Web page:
At this time of year, when most plants are dormant and the leaves have fallen from the trees, there is one plant that begins to flower, bringing brightness to an otherwise dreary overcast winter day.  

The paperwhites arrive during this season in San Antonio.  These beautiful flowers are just starting to bloom in my garden sporadically, and I will use them as cut flowers to bring inside and put in a small vase.  Paperwhites are the last flowers to bloom every year, and they make us look forward with hope and sunny expectations for the upcoming spring growing season.     

Paperwhite bulbs are native to the Mediterranean region, and prefer warm, sunny conditions. In most parts of the United States, the weather is too cold for this narcissus variety to thrive outdoors, especially during the winter months.  Although I have read that they do best in 9-11 hardiness zones and less frequently in zone 8 (San Antonio’s region), I still decided to put them in my garden as an experiment.  My sister who lives in the White Rock Lake area near Dallas has had success with them and it gets even colder up there.  

Two years ago, during the holidays, I bought some Ziva Paperwhite bulbs (Narcissus papyraceous) to force their bloom inside my house. They bloomed beautifully and gave off a strong perfume aroma which I love!  Instead of discarding the bulbs that year, I put them directly into my garden in a bed under a cedar elm tree that had lost its leaves, so that the plants would get some sun during the day in the wintertime to grow.

I waited until the leaves were completely withered on the plant and then placed the bulbs 6 inches deep in the soil.  I kept the soil evenly-moist with a dripper system during their first growing season and allowed the raised bed to dry out during January and February, with only rain for moisture.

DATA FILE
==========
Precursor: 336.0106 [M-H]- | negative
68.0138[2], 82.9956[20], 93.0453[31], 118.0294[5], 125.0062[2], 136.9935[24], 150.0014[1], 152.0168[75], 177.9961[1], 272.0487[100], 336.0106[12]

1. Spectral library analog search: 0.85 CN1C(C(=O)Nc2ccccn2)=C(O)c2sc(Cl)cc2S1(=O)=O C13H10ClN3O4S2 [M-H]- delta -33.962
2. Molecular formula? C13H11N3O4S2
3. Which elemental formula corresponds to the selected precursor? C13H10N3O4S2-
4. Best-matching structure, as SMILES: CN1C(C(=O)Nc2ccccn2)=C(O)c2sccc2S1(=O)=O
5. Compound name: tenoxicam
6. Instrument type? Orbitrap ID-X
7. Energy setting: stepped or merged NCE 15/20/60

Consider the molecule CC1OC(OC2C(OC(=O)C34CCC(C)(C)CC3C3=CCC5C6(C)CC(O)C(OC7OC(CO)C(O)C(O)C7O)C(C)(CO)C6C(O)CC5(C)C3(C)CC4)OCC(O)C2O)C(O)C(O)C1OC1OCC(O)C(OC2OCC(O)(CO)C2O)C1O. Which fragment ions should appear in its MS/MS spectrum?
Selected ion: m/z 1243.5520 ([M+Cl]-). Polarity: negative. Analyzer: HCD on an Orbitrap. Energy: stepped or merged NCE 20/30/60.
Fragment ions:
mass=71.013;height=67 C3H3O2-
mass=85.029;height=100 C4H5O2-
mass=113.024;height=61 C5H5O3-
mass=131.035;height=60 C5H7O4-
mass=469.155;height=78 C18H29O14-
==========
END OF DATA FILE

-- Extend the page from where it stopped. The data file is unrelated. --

I have had success with the paperwhites and they are now coming up at various stages of growth. Some are blooming with beautiful little white clusters of flowers and are so cute! These are miniature daffodils that are also in the Narcissus family. The blooms are not as numerous nor is the plant as tall as when I had them in the house, but they are still beautiful with a consistent bloom and fragrance. 

I have read that paperwhites require less care than other daffodils and return every year. If a plant is easier to grow and flower, I want it in my garden!  I did put slow-release fertilizer in the bed for the bulbs when I planted them because I thought it would help in their first year of growth, but I haven’t added it since then. The plants receive all the cedar elm leaves that drop, but since they are low maintenance, they really probably don’t need the fertilizer.   

There are many varieties of paperwhites on the market, but I have read that the Ziva variety has the most fragrance, so I purchased these particular bulbs.  They only bloom for a couple of weeks and need very little care or sunshine, with dappled sunlight being enough outside or even just bright light inside. That is why they are such a good flower bulb to force indoors where there is minimal light.  You can plant them in your garden after they flower or save them for next year to bloom again in your dining room for the holidays.    

If you have forced bulbs indoors this year, don’t throw them away. You can save them for next year to enjoy those flowers once again.  After the paperwhites have stopped blooming, allow them to remain in a bright location in your house until their leaves have completely turned brown. This step is necessary because it provides the energy for the bulb to produce future blooms the following year.  We don’t cut them back; we let them turn brown on their own.

You can fertilize the plants with 1 tablespoon of bulb food, store them in their pot in a cool spot in your garage, and then stop watering them, which is similar to Amaryllis winter care.  About four weeks before you want them to bloom again inside, you can move them to a warmer, brighter location in your house and start watering them again, keeping them evenly moist but not overly so because excessive water will cause them to rot. 

Happy gardening and enjoy your flower-filled holidays!

Photos by Author

Published: January 2023